Meanwhile capitalism is alive and well in China. Are we forgetting that ?

    While a communist state is also providing health and education for 1.4 Billion people. Something Australia fails to even deliver to 20 million.

    The daily restrictions on life inside China are now no less pervasive that in the west – surveillance, detention laws, sedition, political laws, indefinite incarceration, arbitrary assassination (United States arbitrarily assassinated over 30,000 people in the last 8 years without evidence, due process, or any right of self defence).

    The only significant difference between the United States and China is that the Chinese have a single party – while the US offers two. The Chinese still vote – this may come as a surprise to many. But within the party they vote. Anyone can join the party.

    China is in fact the ultimate capitalist country. When you can point me to a corporation which lets its shareholders vote on their CEO, COO etc we can have a conversation. But right now its just run as any other successful capitalist organisation.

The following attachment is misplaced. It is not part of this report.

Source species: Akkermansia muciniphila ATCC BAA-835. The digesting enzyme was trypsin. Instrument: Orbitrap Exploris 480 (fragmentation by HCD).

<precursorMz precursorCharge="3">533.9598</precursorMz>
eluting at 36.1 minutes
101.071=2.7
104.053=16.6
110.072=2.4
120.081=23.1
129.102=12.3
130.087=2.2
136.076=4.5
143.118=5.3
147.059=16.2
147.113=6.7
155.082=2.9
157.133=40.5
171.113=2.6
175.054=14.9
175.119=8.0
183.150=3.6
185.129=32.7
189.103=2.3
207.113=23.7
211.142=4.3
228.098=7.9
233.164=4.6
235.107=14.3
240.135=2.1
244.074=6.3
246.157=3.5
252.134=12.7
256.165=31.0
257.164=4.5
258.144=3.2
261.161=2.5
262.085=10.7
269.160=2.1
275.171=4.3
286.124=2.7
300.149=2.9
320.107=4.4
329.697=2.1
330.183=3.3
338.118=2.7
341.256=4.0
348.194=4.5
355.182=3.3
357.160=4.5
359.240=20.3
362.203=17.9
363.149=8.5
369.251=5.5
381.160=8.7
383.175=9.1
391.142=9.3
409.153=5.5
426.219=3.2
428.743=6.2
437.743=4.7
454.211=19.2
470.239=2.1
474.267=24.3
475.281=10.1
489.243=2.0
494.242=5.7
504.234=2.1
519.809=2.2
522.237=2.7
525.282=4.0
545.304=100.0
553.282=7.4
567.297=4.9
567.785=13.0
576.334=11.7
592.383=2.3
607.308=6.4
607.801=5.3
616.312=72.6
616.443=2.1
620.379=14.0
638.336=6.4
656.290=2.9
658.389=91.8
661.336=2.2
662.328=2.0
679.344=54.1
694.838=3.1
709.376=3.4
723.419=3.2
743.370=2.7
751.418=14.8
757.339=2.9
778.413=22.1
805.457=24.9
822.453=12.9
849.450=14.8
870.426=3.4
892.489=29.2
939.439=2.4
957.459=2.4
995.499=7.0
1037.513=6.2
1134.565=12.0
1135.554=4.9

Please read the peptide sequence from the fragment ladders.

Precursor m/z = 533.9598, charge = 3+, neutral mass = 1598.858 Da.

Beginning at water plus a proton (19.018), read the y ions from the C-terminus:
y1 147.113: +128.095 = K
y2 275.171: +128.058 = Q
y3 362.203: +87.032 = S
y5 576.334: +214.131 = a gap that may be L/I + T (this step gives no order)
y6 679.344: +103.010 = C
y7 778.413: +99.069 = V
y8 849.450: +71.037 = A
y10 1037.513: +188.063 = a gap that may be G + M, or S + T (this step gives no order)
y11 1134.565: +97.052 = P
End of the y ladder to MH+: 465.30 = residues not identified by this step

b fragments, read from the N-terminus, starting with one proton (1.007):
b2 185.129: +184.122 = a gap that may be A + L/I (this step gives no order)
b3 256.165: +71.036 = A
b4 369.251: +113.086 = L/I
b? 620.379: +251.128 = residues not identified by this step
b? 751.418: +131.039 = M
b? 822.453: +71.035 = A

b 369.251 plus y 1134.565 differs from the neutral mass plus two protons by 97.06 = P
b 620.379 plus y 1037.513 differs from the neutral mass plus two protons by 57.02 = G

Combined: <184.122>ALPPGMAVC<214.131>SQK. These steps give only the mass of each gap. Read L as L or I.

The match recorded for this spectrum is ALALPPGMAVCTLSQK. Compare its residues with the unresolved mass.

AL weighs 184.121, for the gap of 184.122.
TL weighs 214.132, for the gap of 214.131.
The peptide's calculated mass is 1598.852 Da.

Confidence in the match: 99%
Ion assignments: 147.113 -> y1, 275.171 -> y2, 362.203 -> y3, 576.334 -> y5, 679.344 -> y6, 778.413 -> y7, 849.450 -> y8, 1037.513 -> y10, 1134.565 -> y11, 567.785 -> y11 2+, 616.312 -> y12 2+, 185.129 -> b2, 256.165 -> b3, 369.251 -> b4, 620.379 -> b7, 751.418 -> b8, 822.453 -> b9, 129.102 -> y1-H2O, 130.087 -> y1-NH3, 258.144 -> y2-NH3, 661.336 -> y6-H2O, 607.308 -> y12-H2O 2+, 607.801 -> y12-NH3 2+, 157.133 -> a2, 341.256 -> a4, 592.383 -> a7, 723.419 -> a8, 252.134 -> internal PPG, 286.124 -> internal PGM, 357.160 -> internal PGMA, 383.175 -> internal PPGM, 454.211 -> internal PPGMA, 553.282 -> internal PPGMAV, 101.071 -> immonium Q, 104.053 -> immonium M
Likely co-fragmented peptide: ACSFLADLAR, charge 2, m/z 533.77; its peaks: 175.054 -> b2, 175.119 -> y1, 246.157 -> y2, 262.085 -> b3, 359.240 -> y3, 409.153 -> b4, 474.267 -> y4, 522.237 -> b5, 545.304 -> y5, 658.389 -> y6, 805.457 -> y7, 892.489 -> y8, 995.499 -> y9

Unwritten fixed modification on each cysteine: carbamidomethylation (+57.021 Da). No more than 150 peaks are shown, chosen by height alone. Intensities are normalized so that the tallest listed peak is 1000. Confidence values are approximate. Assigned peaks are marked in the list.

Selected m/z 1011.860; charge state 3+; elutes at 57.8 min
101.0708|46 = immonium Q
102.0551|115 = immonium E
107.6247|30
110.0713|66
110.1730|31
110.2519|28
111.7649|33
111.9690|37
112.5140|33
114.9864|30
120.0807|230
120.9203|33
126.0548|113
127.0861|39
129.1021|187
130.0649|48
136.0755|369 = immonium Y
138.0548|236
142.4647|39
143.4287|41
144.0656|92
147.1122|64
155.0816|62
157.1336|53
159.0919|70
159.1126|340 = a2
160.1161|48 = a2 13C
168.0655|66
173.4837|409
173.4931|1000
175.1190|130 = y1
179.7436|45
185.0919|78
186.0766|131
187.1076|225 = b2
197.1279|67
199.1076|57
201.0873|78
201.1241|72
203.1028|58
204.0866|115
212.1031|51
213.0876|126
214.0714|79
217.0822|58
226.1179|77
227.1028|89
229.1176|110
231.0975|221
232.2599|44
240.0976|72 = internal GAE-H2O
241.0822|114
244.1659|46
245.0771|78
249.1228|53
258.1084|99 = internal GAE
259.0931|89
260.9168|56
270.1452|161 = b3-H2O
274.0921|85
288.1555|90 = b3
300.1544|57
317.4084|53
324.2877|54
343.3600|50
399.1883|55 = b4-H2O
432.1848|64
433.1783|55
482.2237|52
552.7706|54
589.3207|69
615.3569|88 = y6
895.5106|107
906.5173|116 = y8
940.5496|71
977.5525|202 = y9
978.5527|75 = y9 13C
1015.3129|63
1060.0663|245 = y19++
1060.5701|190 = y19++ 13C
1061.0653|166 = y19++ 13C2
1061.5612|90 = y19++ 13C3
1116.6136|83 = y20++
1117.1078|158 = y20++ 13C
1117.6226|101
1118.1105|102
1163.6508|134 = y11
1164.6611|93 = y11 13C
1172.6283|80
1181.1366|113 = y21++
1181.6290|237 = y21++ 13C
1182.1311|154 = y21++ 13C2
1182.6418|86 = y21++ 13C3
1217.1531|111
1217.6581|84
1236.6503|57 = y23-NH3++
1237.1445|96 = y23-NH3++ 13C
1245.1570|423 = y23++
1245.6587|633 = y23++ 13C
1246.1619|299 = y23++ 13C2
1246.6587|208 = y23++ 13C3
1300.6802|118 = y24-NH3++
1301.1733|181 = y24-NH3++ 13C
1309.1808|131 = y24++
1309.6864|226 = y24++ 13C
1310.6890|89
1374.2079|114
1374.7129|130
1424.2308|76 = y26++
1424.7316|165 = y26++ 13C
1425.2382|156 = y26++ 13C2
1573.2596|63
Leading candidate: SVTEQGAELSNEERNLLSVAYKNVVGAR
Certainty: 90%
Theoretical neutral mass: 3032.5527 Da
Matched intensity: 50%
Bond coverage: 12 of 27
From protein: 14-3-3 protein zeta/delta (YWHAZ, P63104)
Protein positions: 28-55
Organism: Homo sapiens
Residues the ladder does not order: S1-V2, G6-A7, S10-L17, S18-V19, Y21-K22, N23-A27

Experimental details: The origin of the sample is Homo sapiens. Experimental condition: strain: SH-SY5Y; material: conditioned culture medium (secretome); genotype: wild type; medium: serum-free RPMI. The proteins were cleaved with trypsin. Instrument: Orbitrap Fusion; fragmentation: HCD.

As far as rights go – China and the FIVE EYES western nations as we are known are now with very limited differential.

    The only REAL difference is that “nostalgic” concept of progressive, liberal democratic freedoms. Which are now mostly gone.

    But I see no where do you mention democracy – instead conflating it with capitalism – the direct antithesis of democracy.

      • H&H….

        You should look into that a bit more after the Patriot act, not to mention the highest incarceration rates in the world….

      • H&H…

        I prefer looking directly at things, uncomfortable or not, as a historian, anthro, sociology and scientific sort first and foremost w/ economics and its related disciplines the latter. I know plenty of people that whilst being intelligent have a penchant for romanticism layered with environmental biases, its a mixed bag where the decent sorts don’t cause much trouble, but as “do gooders” can get in over their heads [see arsenic in India wells – 6K et al], on the other hand the ideologues even as small groups can cause tremendous destruction [see the multifaceted fleaxians known as neoliberalism].